ISLAMORADA -- Publix, a change to the transferable development rights ordinance and the village's 2012 audit are among the topics scheduled for discussion at the Village Council meeting Thursday, April 11.
Councilman Mike Forster will lead the discussion about Publix, which is seeking to build a nearly 30,000-square-foot market at mile marker 82.5, bayside, on Upper Matecumbe Key. The market would be bound on the north by the old Fish Bowl site and on the south by Russell Street and Island Community Church.
The council is tentatively scheduled to take a vote on the Publix site plan at its meeting two weeks from now, said Forster, who explained he is bringing the subject up before then to head off a potential problem with the plan ahead of a vote.
"I believe it is the will of the council to make this happen under the right conditions," Forster said. "But I don't think the current plans are acceptable."
At issue is Publix's proposal to put the entrance to the market on Russell Street rather than on the Overseas Highway. The move is geared toward safety, company spokeswoman Kim Reynolds told the Free Press a year ago.
But the idea has always been controversial with residents who rely on Russell Street to get to their homes. The plan would also have a significant impact on Island Community Church and the elementary wing of Island Christian School.
Forster said several would-be Publix neighbors have told him they will consider taking legal action to block the market if the existing plan receives council approval.
Also Thursday, a proposal that would relax restrictions on transferring building rights from one Islamorada property to another will go before the council for a preliminary vote. The village closely regulates the sale and exchange of Islamorada's limited building rights between various properties, including forbidding the transfer of rights to a property that is considered more environmentally sensitive than the sender site.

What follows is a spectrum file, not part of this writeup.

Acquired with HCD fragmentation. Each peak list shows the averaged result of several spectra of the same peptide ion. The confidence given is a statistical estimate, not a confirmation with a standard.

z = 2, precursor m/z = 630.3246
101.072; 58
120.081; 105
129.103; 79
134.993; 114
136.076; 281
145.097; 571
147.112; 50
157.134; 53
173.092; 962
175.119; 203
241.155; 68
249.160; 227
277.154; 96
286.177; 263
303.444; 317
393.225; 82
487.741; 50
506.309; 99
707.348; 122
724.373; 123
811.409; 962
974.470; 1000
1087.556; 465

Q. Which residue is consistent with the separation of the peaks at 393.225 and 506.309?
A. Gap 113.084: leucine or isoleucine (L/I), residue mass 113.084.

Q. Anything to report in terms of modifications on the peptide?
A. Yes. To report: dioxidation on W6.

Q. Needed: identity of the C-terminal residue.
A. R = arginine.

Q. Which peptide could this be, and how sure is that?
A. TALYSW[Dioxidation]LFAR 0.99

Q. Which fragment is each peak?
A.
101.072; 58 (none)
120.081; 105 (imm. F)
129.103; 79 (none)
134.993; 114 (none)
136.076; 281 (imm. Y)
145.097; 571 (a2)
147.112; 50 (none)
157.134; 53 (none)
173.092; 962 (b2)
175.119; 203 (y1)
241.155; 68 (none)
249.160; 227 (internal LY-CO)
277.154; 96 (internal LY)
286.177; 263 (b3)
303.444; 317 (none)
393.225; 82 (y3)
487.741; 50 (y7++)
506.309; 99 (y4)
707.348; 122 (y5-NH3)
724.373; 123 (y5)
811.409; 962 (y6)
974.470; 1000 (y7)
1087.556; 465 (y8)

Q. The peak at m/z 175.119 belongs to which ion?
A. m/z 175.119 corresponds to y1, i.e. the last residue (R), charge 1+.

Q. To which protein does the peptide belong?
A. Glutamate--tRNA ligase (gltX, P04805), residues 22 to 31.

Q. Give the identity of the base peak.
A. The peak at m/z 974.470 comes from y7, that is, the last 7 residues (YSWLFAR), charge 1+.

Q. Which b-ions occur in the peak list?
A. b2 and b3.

The change to be considered Thursday would allow the owners of properties zoned mixed use to transfer development rights to the more restrictive residential medium and residential low districts.
Finally, council members will hear the preliminary results of the village's 2011-12 Comprehensive Annual Financial Report. The audit, known as the CAFR, is a yearly analysis of the village's financial reporting practices conducted by a firm of the village's choosing.
In its preliminary report, the firm Cherry Bekaert Holland mainly gave a thumbs up to the village's financial reports.
They did reiterate last year's not-yet-corrected-finding that the village's computer server rooms are protected by a sprinkler system, which if activated, would be likely to damage or destroy the equipment.
In a formal response this year, the village said it would like to make the change, but doing so could be cost prohibitive.